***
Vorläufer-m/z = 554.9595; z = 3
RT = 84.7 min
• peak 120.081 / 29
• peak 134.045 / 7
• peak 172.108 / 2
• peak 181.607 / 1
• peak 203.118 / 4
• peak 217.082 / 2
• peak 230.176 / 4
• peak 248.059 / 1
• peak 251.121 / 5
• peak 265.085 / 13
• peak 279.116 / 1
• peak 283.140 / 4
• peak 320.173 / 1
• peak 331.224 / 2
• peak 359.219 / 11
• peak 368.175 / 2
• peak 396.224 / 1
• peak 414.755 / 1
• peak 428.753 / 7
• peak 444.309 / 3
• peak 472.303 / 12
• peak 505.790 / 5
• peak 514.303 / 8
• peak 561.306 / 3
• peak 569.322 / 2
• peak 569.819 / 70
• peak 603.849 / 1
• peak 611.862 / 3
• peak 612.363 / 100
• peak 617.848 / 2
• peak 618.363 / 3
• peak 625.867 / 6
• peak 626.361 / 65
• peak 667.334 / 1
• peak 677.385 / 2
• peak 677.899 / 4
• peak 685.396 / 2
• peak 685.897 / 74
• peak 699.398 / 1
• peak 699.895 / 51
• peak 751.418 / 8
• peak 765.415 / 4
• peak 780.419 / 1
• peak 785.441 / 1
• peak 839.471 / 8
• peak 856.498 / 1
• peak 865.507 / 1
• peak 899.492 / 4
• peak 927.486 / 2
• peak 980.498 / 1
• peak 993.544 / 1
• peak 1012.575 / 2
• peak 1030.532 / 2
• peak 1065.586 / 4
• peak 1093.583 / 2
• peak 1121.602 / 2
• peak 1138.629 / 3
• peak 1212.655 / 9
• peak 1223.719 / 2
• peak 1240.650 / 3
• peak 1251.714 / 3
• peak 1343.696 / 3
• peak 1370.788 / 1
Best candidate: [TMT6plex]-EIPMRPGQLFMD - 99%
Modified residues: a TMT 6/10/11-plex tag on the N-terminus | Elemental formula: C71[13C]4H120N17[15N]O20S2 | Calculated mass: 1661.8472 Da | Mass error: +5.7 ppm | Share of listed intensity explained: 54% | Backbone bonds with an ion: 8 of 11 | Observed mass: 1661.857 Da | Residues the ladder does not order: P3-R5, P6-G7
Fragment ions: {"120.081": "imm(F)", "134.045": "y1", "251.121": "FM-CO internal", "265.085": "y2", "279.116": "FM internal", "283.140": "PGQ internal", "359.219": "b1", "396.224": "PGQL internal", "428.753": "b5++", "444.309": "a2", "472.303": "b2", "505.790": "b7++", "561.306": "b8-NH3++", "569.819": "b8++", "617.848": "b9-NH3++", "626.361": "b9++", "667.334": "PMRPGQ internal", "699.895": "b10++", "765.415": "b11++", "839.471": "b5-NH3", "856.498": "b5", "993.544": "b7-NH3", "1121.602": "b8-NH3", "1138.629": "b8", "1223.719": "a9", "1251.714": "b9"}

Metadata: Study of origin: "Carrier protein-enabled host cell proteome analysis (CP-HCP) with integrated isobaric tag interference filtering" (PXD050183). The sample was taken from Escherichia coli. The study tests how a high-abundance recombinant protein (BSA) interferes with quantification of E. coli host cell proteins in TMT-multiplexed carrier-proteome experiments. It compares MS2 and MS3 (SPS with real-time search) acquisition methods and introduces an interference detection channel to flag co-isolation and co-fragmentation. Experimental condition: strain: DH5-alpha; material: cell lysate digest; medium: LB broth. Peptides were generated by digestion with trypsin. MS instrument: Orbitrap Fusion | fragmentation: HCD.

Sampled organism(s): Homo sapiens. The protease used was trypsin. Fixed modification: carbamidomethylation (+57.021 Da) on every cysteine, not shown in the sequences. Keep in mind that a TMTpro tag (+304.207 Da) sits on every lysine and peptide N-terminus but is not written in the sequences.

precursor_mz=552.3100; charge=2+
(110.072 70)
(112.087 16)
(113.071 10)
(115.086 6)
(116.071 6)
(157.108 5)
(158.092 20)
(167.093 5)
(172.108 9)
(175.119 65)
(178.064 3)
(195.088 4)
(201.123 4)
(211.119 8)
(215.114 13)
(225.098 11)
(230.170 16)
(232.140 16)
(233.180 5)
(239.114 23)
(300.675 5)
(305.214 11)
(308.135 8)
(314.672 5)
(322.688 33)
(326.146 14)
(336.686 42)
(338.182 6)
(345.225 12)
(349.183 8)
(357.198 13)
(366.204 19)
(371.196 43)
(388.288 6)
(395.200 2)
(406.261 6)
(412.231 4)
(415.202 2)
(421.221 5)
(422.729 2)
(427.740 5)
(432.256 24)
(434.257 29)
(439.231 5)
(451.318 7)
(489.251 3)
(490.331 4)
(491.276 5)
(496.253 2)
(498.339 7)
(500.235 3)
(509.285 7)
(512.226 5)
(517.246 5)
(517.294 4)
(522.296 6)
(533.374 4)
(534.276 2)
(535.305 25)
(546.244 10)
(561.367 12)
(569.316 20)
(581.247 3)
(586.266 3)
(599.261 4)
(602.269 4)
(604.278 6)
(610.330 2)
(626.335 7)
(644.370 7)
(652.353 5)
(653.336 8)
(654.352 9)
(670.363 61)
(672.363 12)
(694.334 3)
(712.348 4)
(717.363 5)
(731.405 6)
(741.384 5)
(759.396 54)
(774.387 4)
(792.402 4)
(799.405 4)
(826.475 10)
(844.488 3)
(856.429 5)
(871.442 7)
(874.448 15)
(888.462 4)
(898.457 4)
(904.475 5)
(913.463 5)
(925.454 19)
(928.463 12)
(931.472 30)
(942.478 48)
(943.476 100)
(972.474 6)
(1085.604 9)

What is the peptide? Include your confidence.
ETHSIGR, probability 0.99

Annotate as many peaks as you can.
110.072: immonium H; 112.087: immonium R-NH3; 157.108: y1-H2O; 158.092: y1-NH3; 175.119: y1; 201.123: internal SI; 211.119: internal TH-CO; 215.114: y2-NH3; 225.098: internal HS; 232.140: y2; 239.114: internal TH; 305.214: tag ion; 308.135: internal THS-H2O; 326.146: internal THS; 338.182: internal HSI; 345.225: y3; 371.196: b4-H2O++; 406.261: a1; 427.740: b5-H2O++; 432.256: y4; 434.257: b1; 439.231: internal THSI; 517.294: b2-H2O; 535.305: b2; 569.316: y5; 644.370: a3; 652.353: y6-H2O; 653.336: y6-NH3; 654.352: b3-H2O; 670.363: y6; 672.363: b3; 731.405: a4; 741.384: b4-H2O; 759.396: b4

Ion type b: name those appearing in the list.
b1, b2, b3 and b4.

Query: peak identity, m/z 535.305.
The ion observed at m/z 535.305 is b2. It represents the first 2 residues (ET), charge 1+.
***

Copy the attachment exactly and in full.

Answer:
Vorläufer-m/z = 554.9595; z = 3
RT = 84.7 min
• peak 120.081 / 29
• peak 134.045 / 7
• peak 172.108 / 2
• peak 181.607 / 1
• peak 203.118 / 4
• peak 217.082 / 2
• peak 230.176 / 4
• peak 248.059 / 1
• peak 251.121 / 5
• peak 265.085 / 13
• peak 279.116 / 1
• peak 283.140 / 4
• peak 320.173 / 1
• peak 331.224 / 2
• peak 359.219 / 11
• peak 368.175 / 2
• peak 396.224 / 1
• peak 414.755 / 1
• peak 428.753 / 7
• peak 444.309 / 3
• peak 472.303 / 12
• peak 505.790 / 5
• peak 514.303 / 8
• peak 561.306 / 3
• peak 569.322 / 2
• peak 569.819 / 70
• peak 603.849 / 1
• peak 611.862 / 3
• peak 612.363 / 100
• peak 617.848 / 2
• peak 618.363 / 3
• peak 625.867 / 6
• peak 626.361 / 65
• peak 667.334 / 1
• peak 677.385 / 2
• peak 677.899 / 4
• peak 685.396 / 2
• peak 685.897 / 74
• peak 699.398 / 1
• peak 699.895 / 51
• peak 751.418 / 8
• peak 765.415 / 4
• peak 780.419 / 1
• peak 785.441 / 1
• peak 839.471 / 8
• peak 856.498 / 1
• peak 865.507 / 1
• peak 899.492 / 4
• peak 927.486 / 2
• peak 980.498 / 1
• peak 993.544 / 1
• peak 1012.575 / 2
• peak 1030.532 / 2
• peak 1065.586 / 4
• peak 1093.583 / 2
• peak 1121.602 / 2
• peak 1138.629 / 3
• peak 1212.655 / 9
• peak 1223.719 / 2
• peak 1240.650 / 3
• peak 1251.714 / 3
• peak 1343.696 / 3
• peak 1370.788 / 1
Best candidate: [TMT6plex]-EIPMRPGQLFMD - 99%
Modified residues: a TMT 6/10/11-plex tag on the N-terminus | Elemental formula: C71[13C]4H120N17[15N]O20S2 | Calculated mass: 1661.8472 Da | Mass error: +5.7 ppm | Share of listed intensity explained: 54% | Backbone bonds with an ion: 8 of 11 | Observed mass: 1661.857 Da | Residues the ladder does not order: P3-R5, P6-G7
Fragment ions: {"120.081": "imm(F)", "134.045": "y1", "251.121": "FM-CO internal", "265.085": "y2", "279.116": "FM internal", "283.140": "PGQ internal", "359.219": "b1", "396.224": "PGQL internal", "428.753": "b5++", "444.309": "a2", "472.303": "b2", "505.790": "b7++", "561.306": "b8-NH3++", "569.819": "b8++", "617.848": "b9-NH3++", "626.361": "b9++", "667.334": "PMRPGQ internal", "699.895": "b10++", "765.415": "b11++", "839.471": "b5-NH3", "856.498": "b5", "993.544": "b7-NH3", "1121.602": "b8-NH3", "1138.629": "b8", "1223.719": "a9", "1251.714": "b9"}

Metadata: Study of origin: "Carrier protein-enabled host cell proteome analysis (CP-HCP) with integrated isobaric tag interference filtering" (PXD050183). The sample was taken from Escherichia coli. The study tests how a high-abundance recombinant protein (BSA) interferes with quantification of E. coli host cell proteins in TMT-multiplexed carrier-proteome experiments. It compares MS2 and MS3 (SPS with real-time search) acquisition methods and introduces an interference detection channel to flag co-isolation and co-fragmentation. Experimental condition: strain: DH5-alpha; material: cell lysate digest; medium: LB broth. Peptides were generated by digestion with trypsin. MS instrument: Orbitrap Fusion | fragmentation: HCD.

Sampled organism(s): Homo sapiens. The protease used was trypsin. Fixed modification: carbamidomethylation (+57.021 Da) on every cysteine, not shown in the sequences. Keep in mind that a TMTpro tag (+304.207 Da) sits on every lysine and peptide N-terminus but is not written in the sequences.

precursor_mz=552.3100; charge=2+
(110.072 70)
(112.087 16)
(113.071 10)
(115.086 6)
(116.071 6)
(157.108 5)
(158.092 20)
(167.093 5)
(172.108 9)
(175.119 65)
(178.064 3)
(195.088 4)
(201.123 4)
(211.119 8)
(215.114 13)
(225.098 11)
(230.170 16)
(232.140 16)
(233.180 5)
(239.114 23)
(300.675 5)
(305.214 11)
(308.135 8)
(314.672 5)
(322.688 33)
(326.146 14)
(336.686 42)
(338.182 6)
(345.225 12)
(349.183 8)
(357.198 13)
(366.204 19)
(371.196 43)
(388.288 6)
(395.200 2)
(406.261 6)
(412.231 4)
(415.202 2)
(421.221 5)
(422.729 2)
(427.740 5)
(432.256 24)
(434.257 29)
(439.231 5)
(451.318 7)
(489.251 3)
(490.331 4)
(491.276 5)
(496.253 2)
(498.339 7)
(500.235 3)
(509.285 7)
(512.226 5)
(517.246 5)
(517.294 4)
(522.296 6)
(533.374 4)
(534.276 2)
(535.305 25)
(546.244 10)
(561.367 12)
(569.316 20)
(581.247 3)
(586.266 3)
(599.261 4)
(602.269 4)
(604.278 6)
(610.330 2)
(626.335 7)
(644.370 7)
(652.353 5)
(653.336 8)
(654.352 9)
(670.363 61)
(672.363 12)
(694.334 3)
(712.348 4)
(717.363 5)
(731.405 6)
(741.384 5)
(759.396 54)
(774.387 4)
(792.402 4)
(799.405 4)
(826.475 10)
(844.488 3)
(856.429 5)
(871.442 7)
(874.448 15)
(888.462 4)
(898.457 4)
(904.475 5)
(913.463 5)
(925.454 19)
(928.463 12)
(931.472 30)
(942.478 48)
(943.476 100)
(972.474 6)
(1085.604 9)

What is the peptide? Include your confidence.
ETHSIGR, probability 0.99

Annotate as many peaks as you can.
110.072: immonium H; 112.087: immonium R-NH3; 157.108: y1-H2O; 158.092: y1-NH3; 175.119: y1; 201.123: internal SI; 211.119: internal TH-CO; 215.114: y2-NH3; 225.098: internal HS; 232.140: y2; 239.114: internal TH; 305.214: tag ion; 308.135: internal THS-H2O; 326.146: internal THS; 338.182: internal HSI; 345.225: y3; 371.196: b4-H2O++; 406.261: a1; 427.740: b5-H2O++; 432.256: y4; 434.257: b1; 439.231: internal THSI; 517.294: b2-H2O; 535.305: b2; 569.316: y5; 644.370: a3; 652.353: y6-H2O; 653.336: y6-NH3; 654.352: b3-H2O; 670.363: y6; 672.363: b3; 731.405: a4; 741.384: b4-H2O; 759.396: b4

Ion type b: name those appearing in the list.
b1, b2, b3 and b4.

Query: peak identity, m/z 535.305.
The ion observed at m/z 535.305 is b2. It represents the first 2 residues (ET), charge 1+.